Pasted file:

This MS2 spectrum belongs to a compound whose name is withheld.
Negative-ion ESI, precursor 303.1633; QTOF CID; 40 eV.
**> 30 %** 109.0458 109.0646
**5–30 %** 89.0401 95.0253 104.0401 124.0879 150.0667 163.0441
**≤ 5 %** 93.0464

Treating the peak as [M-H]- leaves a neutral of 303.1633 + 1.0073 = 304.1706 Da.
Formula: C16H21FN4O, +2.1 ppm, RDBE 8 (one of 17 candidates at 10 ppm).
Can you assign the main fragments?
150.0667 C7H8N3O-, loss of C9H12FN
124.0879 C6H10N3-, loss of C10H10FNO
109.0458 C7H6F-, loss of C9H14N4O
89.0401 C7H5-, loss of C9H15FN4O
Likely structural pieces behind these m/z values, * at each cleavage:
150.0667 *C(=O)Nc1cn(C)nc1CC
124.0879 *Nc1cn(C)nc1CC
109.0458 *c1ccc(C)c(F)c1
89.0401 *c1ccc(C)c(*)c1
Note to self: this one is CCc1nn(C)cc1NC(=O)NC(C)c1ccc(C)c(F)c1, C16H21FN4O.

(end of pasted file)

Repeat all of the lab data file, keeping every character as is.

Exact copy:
This MS2 spectrum belongs to a compound whose name is withheld.
Negative-ion ESI, precursor 303.1633; QTOF CID; 40 eV.
**> 30 %** 109.0458 109.0646
**5–30 %** 89.0401 95.0253 104.0401 124.0879 150.0667 163.0441
**≤ 5 %** 93.0464

Treating the peak as [M-H]- leaves a neutral of 303.1633 + 1.0073 = 304.1706 Da.
Formula: C16H21FN4O, +2.1 ppm, RDBE 8 (one of 17 candidates at 10 ppm).
Can you assign the main fragments?
150.0667 C7H8N3O-, loss of C9H12FN
124.0879 C6H10N3-, loss of C10H10FNO
109.0458 C7H6F-, loss of C9H14N4O
89.0401 C7H5-, loss of C9H15FN4O
Likely structural pieces behind these m/z values, * at each cleavage:
150.0667 *C(=O)Nc1cn(C)nc1CC
124.0879 *Nc1cn(C)nc1CC
109.0458 *c1ccc(C)c(F)c1
89.0401 *c1ccc(C)c(*)c1
Note to self: this one is CCc1nn(C)cc1NC(=O)NC(C)c1ccc(C)c(F)c1, C16H21FN4O.